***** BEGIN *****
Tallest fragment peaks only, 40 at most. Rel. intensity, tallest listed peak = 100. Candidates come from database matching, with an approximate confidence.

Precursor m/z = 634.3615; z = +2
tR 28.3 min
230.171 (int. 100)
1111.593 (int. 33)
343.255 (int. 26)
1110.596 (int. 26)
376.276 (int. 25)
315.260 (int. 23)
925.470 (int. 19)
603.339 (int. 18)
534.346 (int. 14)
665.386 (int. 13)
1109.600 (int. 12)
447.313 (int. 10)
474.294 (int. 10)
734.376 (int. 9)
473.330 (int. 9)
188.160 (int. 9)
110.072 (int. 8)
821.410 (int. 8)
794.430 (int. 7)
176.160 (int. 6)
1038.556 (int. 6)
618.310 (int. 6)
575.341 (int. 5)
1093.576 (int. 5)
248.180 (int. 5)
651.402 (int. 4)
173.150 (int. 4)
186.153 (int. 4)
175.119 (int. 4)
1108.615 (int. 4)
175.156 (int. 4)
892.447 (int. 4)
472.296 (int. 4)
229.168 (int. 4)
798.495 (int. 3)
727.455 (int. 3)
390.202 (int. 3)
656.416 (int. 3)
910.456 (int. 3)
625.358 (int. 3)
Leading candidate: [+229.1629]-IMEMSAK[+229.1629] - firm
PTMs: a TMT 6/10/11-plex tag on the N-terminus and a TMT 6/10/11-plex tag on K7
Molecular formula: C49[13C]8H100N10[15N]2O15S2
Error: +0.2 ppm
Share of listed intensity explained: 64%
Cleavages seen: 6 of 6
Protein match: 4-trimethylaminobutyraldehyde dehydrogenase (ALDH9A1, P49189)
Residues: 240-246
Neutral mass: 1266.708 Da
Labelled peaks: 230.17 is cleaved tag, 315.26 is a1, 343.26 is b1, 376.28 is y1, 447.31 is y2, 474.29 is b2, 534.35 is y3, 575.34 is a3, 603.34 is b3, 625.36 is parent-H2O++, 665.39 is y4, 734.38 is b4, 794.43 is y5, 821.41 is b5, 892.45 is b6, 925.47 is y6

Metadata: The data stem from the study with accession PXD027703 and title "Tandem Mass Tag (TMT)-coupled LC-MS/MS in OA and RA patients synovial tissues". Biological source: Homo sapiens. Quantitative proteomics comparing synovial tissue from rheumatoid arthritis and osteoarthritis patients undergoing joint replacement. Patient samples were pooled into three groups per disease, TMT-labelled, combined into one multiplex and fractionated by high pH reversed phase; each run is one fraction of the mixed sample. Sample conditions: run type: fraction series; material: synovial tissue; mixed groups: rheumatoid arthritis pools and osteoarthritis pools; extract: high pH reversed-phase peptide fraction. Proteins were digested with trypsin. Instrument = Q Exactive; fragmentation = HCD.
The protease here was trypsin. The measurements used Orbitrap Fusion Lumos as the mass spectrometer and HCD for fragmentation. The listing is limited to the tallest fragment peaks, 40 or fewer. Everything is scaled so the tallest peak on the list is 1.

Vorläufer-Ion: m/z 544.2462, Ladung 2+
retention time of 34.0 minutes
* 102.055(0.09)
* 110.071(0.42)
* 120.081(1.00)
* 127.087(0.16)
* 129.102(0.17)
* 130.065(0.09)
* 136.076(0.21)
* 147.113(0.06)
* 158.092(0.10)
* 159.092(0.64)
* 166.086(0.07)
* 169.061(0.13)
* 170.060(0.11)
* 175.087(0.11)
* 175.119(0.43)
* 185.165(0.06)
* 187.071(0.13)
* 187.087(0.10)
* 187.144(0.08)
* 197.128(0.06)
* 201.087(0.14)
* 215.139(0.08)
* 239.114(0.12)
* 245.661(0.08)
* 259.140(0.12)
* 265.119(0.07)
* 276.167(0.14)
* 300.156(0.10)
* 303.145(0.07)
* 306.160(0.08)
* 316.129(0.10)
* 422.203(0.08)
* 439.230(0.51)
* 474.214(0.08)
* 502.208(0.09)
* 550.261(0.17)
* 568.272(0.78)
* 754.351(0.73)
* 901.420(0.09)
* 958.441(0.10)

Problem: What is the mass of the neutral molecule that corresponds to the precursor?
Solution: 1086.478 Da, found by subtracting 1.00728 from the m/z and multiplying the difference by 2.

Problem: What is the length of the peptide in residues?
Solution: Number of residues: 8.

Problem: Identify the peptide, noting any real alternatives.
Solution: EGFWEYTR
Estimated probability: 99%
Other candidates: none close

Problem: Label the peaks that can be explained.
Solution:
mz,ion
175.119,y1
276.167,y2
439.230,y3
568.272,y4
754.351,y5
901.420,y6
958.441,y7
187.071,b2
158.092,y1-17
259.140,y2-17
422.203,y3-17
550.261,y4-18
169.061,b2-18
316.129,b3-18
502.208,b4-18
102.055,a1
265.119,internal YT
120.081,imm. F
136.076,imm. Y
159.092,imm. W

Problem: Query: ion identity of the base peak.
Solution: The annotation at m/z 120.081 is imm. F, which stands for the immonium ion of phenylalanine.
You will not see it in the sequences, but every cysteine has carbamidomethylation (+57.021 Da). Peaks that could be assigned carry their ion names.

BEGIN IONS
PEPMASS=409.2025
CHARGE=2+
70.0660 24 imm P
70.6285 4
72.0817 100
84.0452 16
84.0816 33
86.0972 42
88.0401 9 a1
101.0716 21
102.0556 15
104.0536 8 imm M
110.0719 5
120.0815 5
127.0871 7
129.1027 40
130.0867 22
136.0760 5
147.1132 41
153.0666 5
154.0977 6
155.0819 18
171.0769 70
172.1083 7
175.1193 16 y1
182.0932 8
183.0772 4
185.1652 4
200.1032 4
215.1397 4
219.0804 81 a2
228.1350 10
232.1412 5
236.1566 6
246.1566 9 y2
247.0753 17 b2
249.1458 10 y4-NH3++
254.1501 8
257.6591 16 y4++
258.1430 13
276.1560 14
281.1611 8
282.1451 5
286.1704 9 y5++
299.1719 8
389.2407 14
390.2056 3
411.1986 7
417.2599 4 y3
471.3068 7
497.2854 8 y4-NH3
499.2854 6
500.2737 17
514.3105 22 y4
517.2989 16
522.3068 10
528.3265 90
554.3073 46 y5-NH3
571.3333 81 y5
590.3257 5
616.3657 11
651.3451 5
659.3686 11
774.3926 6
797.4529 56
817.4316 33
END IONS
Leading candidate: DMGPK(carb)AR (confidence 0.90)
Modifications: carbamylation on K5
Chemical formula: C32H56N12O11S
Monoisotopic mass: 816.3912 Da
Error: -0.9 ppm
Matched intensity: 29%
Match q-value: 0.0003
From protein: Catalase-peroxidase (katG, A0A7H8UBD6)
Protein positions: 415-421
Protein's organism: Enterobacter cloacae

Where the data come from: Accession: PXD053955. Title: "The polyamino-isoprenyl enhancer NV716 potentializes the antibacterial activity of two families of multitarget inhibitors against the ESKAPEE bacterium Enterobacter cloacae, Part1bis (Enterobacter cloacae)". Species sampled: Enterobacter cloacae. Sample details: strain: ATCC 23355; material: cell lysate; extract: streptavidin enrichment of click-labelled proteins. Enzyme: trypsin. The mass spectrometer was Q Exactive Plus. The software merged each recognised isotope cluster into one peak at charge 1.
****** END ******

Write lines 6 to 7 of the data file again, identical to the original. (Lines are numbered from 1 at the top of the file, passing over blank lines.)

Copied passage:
343.255 (int. 26)
1110.596 (int. 26)